At 10am the morning rush is already over at our local Starbucks and Costa. Only Nero’s has a queue, and they’re all BBC staff.
Thanks to the soaring number of coffee shops on UK High Streets, you seldom have to go far for a caffeine fix.
But according to investment bank Citigroup it is time the big brands woke up and smelled the coffee.
We are about to reach saturation point for coffee shops, say analysts, with expansion stalling within five years.
Citigroup researchers are suggesting that investors holding shares in Costa’s owner Whitbread may want to have a rethink.
Citi predicts only “four to five years structural growth remain in the UK coffee market”.
In other words, in five years’ time Costa won’t be opening new shops at the breakneck speed of recent years. It may not be opening any at all – because we’ll have enough.
On many of the UK’s streets, it already feels as though there are plenty of places to pick up a pick-me-up.
Ten years ago there were fewer than 10,000 places to buy coffee in the UK and fewer than a third of those belonged to the big chains, such as Starbucks, Nero’s and Costa, according to coffee market researchers Allegra.
By the end of last year there were more than 22,000 coffee shops, and branded outlets had doubled in number.
According to Allegra, we consume around 2.3 billion cups of coffee per year in stores (or around 45 cups per adult per year).
How many are there?
Starbucks Coffee 807
Caffe Nero 548
Wild Bean Cafe 292
BB’s Coffee & Muffins39
Coffee Republic 32
AMT Coffee 32
Source: The Local Data Company
Food and water
Cyril Lavenant, Foodservice Director UK at the NPD Group, another market researcher, thinks we may be even closer to coffee shop maximum capacity than Citi’s analysts suggest.
“Whether it will be in two, three, four or five years, we agree, the market will be saturated. There won’t be much more space for shop expansion,” he says.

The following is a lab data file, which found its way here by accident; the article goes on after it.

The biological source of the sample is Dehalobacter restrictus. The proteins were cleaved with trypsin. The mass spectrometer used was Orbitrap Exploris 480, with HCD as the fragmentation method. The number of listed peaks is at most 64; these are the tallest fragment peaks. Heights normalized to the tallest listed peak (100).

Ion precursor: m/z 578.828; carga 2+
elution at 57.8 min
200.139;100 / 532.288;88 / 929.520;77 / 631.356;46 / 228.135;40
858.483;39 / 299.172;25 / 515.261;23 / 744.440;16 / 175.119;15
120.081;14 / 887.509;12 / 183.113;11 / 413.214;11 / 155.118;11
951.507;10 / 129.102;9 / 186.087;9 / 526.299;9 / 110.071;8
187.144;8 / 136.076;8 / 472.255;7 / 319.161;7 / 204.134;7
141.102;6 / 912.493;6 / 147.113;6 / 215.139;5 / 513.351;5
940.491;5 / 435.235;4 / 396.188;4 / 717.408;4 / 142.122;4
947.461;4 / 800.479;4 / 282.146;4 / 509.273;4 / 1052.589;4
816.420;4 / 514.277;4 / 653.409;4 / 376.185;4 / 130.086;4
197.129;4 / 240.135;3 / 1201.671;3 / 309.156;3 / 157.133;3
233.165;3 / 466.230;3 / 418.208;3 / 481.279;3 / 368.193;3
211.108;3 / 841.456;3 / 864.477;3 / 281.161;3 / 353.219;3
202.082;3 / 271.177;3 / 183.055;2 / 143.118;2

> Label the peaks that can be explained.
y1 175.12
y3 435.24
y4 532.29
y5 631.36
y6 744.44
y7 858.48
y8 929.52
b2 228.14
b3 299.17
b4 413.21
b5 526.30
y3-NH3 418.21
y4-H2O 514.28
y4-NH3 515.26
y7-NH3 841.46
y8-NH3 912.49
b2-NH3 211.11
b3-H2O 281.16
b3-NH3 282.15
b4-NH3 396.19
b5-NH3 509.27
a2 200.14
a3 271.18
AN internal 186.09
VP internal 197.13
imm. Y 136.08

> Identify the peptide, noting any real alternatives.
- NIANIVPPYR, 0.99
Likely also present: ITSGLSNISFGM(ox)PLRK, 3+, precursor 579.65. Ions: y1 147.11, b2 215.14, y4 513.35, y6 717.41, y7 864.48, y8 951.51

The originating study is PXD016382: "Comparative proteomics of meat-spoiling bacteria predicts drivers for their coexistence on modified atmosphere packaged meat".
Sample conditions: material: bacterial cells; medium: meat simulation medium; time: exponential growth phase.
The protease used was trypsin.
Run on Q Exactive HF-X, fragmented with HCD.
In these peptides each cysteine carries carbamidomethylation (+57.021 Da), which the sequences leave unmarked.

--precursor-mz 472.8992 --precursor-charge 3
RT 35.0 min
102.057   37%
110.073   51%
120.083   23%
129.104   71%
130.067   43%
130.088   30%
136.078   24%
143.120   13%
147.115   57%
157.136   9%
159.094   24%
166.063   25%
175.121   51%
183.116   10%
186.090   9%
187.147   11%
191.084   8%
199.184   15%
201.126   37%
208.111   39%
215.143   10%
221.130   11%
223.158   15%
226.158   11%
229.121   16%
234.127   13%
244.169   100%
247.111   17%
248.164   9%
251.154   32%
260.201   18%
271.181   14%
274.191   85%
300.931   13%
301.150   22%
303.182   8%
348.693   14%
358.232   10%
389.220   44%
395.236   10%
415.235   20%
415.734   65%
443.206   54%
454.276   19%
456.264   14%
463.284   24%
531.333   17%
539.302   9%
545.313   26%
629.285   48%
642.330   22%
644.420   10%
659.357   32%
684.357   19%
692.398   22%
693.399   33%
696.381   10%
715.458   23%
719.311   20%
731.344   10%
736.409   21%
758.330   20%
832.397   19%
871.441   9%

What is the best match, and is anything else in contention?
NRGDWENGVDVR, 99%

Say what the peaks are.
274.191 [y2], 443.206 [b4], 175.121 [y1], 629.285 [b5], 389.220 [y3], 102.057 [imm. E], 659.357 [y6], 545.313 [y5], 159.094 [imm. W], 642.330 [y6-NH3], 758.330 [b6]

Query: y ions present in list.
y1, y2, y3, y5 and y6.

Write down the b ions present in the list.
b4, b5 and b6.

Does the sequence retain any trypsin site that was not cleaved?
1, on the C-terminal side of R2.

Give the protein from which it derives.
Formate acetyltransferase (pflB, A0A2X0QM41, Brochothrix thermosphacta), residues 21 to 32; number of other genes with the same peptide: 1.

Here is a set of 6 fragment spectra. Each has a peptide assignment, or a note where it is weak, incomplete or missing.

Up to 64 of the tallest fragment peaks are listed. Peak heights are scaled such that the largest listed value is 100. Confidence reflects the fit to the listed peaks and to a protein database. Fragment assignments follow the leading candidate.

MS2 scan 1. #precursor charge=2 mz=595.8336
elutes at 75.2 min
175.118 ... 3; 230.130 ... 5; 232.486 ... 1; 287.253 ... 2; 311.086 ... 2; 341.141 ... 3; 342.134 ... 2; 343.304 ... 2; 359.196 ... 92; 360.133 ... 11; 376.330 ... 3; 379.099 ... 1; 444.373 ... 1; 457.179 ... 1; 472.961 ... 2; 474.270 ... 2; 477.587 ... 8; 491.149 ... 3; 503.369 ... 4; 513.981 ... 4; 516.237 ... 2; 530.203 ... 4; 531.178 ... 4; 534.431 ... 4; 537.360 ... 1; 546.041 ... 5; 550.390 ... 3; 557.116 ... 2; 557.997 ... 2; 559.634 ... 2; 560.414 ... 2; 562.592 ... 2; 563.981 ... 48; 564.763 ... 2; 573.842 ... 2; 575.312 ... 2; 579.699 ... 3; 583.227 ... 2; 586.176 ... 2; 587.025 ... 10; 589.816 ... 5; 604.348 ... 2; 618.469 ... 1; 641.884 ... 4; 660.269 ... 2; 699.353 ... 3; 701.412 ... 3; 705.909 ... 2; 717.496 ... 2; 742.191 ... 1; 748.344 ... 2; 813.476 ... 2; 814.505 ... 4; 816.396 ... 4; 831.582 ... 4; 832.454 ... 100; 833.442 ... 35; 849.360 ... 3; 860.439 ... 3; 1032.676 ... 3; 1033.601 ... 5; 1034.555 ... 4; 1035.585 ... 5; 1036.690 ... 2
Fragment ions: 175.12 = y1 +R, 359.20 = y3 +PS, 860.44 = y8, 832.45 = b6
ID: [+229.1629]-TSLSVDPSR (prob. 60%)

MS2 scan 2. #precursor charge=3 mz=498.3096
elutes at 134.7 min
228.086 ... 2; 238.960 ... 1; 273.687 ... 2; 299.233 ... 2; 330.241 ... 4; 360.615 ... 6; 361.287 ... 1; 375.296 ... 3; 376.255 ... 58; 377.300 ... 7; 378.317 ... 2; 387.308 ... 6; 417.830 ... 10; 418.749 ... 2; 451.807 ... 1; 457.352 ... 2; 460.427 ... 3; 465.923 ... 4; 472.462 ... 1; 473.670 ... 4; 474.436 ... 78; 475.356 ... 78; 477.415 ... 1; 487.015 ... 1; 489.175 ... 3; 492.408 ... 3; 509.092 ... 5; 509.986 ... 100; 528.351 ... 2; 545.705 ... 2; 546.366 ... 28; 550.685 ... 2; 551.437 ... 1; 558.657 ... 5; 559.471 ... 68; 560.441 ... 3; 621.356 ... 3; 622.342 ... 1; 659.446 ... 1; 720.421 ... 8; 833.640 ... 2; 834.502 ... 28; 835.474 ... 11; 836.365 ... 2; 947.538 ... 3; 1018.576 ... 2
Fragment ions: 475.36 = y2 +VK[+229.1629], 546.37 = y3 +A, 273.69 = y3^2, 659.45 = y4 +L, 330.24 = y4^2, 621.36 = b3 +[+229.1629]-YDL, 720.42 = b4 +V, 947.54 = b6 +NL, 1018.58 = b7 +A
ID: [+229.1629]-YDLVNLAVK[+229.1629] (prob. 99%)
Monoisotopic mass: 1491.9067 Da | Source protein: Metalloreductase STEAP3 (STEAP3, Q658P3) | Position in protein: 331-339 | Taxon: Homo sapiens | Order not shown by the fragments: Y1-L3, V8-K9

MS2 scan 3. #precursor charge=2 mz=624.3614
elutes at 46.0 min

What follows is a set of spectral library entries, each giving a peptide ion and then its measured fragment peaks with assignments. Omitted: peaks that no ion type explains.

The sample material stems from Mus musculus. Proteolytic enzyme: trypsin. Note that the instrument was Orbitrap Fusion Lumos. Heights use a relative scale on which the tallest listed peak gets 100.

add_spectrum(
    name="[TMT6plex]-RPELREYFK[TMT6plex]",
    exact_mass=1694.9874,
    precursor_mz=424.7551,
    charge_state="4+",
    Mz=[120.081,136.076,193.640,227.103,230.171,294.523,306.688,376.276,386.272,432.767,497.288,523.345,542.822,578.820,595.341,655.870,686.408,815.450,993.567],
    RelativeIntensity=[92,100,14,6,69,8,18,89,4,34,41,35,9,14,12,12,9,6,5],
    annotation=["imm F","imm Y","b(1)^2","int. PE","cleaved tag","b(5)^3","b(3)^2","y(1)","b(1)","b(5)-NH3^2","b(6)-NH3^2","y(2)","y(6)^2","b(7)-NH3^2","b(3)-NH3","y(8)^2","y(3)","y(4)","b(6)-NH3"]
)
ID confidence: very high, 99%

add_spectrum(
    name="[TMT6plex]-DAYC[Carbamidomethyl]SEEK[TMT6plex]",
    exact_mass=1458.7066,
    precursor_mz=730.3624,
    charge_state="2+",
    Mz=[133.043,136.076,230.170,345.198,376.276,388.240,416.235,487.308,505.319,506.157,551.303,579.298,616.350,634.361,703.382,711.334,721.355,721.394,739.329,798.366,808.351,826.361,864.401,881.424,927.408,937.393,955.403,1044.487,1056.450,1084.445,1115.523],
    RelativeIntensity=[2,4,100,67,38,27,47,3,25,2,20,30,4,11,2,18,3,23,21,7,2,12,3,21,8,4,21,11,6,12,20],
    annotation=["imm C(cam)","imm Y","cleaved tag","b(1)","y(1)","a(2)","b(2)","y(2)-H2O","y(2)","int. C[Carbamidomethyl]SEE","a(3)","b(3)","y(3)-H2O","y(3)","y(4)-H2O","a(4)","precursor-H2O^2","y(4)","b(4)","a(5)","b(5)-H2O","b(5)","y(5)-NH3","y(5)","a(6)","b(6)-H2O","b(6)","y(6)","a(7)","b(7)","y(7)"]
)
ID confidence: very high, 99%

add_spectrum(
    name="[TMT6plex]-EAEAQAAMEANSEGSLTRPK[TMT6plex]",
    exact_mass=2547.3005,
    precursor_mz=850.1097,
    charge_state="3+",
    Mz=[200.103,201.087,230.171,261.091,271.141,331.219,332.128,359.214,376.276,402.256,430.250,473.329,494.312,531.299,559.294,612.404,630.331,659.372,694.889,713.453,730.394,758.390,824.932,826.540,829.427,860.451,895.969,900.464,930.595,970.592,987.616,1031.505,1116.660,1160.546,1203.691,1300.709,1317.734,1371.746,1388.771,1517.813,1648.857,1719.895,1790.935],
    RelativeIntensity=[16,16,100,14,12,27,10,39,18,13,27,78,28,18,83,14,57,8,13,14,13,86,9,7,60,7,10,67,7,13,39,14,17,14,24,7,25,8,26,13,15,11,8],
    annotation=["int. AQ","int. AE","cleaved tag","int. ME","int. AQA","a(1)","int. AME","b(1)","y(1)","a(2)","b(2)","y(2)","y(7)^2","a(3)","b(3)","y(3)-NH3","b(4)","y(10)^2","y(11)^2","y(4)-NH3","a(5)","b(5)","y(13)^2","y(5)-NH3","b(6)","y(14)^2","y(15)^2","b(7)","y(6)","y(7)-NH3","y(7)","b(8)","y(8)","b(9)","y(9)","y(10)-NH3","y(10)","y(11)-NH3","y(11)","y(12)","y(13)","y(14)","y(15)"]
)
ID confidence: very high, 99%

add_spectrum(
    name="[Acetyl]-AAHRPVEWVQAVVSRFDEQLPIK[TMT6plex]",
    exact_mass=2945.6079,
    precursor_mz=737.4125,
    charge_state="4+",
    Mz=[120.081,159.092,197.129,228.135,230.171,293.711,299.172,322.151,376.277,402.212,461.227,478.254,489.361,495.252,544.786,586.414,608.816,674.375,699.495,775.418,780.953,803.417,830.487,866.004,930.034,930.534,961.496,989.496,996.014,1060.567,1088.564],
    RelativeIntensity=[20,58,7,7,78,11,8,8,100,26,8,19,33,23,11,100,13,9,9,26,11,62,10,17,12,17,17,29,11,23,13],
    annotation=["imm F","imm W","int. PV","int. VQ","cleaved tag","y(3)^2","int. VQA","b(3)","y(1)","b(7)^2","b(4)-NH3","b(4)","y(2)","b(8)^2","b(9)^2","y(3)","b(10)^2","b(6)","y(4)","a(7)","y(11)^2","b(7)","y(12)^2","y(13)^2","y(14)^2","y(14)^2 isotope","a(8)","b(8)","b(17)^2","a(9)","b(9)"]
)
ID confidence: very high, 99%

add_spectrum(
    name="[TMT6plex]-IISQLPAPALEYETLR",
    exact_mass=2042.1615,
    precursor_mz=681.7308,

“Already there’s huge competition in the coffee market – it’s not only the big coffee shops, it’s everyone from fast-food to bakeries – everyone is offering coffee.”
He thinks the added pressure should be concentrating minds at Starbucks, Costa and Nero HQs.
“You need to be different. You need to stand out from the crowd, make consumers feel like yours is the place to go, as frequently as possible.”
He suggests cafes offering better food, or a better atmosphere, or even trendy new alternatives such as specialist waters, may end up getting the upper hand.
More hubs than pubs
But not everyone agrees we’re reaching peak coffee shop.
Jeffrey Young, founder of Allegra, has analysed coffee and coffee shop trends for the past twenty years. He says that, overall, there will be many more coffee shops in about five years.
“There’s one fundamental driver, that’s urban densities,” he argues.
“This is happening all over the world. People are moving back to cities. Cities are becoming more vertical. Every office block of a certain size can support a coffee shop.
“The coffee shop becomes a social hub where people socialise, work, meet tinder dates… there are so many reasons, useful purposes for a coffee shop in addition to the desire to have a coffee.”
Allegra forecasts there will be 32,000 coffee shops in the UK by 2025, and says they’ll outnumber pubs by 2030.
But he also thinks the big brands need to watch out for the rise of independent coffee shops.
“The chains have work to do,” he says. “They need to be on their guard.”
They may have valuable property portfolios and loyal followings, but the chains could still be challenged, he says, by “artisanal craft” coffee shops offering drinks made with more sophisticated equipment, from more expensive ingredients and an atmosphere to match.